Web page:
Quietness and stillness are at a premium this year. With many of us working from home and our kids remote schooling, finding a quiet time and place during the day is challenging. It may require more of an effort. Perhaps we need to wake up earlier before the daily chaos kicks in to pray the Rosary and just sit silently to listen to God (a good cup of coffee helps). Maybe it means turning off the TV, computer, and phones earlier in the evening and just meditate in a dark, quiet house. These are sacrifices, but isn’t it worth it for a chance to listen to God’s personal advice to you? Or would you rather He strike you mute for nine months?

Just One More Day: The Fifth Joyful Mystery

I coach youth soccer. I often see my players give up easily when something doesn’t come naturally to them. Someone may have a hard time passing the ball across the field. Or maybe they don’t dribble as well as some of the other players. So after having the ball stolen from them a few times, they want to stop playing because they’ve decided soccer isn’t their sport. They don’t understand that anything new will be difficult but they will get better if they stick with it. But it’s not just children that have a hard time staying with something that is difficult. Adults fall victim to this urge to give up when times are tough too.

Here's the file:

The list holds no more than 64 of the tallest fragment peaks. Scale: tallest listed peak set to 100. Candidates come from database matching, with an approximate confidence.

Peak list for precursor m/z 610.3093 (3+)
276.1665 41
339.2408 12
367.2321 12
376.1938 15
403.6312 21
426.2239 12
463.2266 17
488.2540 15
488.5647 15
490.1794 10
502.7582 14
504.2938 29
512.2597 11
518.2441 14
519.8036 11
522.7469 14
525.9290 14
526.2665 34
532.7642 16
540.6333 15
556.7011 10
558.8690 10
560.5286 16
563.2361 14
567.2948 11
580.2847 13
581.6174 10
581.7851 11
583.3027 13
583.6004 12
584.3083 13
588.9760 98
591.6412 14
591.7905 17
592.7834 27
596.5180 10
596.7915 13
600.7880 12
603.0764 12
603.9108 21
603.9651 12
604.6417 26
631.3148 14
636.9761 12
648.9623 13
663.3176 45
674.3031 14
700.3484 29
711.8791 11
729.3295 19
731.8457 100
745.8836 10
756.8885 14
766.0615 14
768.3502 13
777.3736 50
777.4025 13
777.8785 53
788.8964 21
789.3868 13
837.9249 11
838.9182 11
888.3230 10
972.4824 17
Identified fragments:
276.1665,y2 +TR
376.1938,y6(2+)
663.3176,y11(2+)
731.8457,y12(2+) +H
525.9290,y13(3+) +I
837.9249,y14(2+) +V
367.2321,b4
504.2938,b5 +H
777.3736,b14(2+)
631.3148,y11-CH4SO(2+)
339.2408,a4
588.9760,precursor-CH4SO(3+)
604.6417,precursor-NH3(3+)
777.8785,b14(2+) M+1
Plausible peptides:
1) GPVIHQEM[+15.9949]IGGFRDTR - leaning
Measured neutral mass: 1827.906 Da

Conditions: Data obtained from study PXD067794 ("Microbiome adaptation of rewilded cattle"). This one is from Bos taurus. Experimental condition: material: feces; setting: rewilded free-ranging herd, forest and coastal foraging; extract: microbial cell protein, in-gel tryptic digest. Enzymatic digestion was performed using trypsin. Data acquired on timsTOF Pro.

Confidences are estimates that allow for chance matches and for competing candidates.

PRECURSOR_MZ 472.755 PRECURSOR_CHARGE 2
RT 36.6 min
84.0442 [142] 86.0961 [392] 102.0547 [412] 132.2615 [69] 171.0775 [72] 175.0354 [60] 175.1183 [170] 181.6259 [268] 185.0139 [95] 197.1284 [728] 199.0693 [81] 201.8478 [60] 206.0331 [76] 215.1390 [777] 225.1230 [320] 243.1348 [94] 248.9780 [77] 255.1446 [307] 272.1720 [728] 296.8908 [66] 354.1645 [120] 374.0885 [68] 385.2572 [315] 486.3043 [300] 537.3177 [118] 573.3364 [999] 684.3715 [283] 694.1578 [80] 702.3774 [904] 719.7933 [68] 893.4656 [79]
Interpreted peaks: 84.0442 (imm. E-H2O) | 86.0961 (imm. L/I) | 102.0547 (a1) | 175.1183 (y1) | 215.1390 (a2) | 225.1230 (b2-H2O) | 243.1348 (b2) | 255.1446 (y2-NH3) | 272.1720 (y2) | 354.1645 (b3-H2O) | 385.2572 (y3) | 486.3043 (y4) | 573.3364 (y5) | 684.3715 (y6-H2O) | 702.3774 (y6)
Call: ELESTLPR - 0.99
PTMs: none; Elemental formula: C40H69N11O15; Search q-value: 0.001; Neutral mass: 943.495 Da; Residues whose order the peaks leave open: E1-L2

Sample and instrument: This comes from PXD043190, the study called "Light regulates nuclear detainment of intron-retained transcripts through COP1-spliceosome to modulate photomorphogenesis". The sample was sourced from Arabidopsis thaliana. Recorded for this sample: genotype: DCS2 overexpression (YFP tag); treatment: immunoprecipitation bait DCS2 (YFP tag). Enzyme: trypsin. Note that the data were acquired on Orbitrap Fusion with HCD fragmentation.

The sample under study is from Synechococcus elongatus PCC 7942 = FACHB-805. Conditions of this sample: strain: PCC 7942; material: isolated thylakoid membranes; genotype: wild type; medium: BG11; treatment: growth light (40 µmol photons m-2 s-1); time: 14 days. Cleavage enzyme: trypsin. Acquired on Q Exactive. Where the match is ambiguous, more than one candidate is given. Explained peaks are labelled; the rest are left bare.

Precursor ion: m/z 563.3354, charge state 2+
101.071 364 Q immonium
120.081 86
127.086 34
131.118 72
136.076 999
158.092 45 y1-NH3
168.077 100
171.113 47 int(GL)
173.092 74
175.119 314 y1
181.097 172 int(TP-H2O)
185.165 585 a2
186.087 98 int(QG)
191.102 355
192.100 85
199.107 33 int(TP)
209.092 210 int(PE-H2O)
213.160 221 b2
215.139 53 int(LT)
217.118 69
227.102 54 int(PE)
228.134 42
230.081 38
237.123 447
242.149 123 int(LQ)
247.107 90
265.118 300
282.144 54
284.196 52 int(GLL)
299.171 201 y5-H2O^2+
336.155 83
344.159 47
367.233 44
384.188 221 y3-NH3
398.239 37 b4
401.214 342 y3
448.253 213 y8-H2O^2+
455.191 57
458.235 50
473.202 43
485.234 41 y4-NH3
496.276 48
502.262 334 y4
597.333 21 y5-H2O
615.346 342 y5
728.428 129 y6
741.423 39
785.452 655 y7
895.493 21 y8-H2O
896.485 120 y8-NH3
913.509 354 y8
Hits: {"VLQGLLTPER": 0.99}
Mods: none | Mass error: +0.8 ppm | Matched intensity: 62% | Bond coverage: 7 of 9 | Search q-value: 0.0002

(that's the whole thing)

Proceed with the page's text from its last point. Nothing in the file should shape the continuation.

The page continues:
I think many of us give up way too easily in the face of hardship. When facing a challenge, we may pray a Rosary or go to Mass and ask God for help. For many of us, the only time we pray earnestly is when we are facing something difficult. That isn’t necessarily a bad thing. But often we tend to think we’re holding up our end of the bargain with God and He better answer quickly. If God doesn’t deliver, we get upset believing that the whole prayer endeavor was pointless and give it up.

Let’s look at the Fifth Joyful Mystery of the Rosary. Mary and Joseph searched for Jesus for three days in sorrow. What if they had given up after one day of searching? Now I’m sure Jesus would have grown up just fine since he is the Son of God. But Mary and Joseph would have regretted not looking a little harder for their lost son. But as any parent knows, finding a lost child is too important to just give hope after a short period of time. They kept searching and hoping despite the fruitlessness of the first days of searching. And they finally found Jesus.

What makes praying to God frustrating in times of difficultly is that we don’t know when or how God answers. Unfortunately, there isn’t a chart we can look at to know when God answers our prayers. It would be convenient if we could look up the Catechism and see that one Rosary novena will yield a small request being granted within two weeks. But that’s not how God works. For some, it’s three days in sorrow, for others it’s three decades.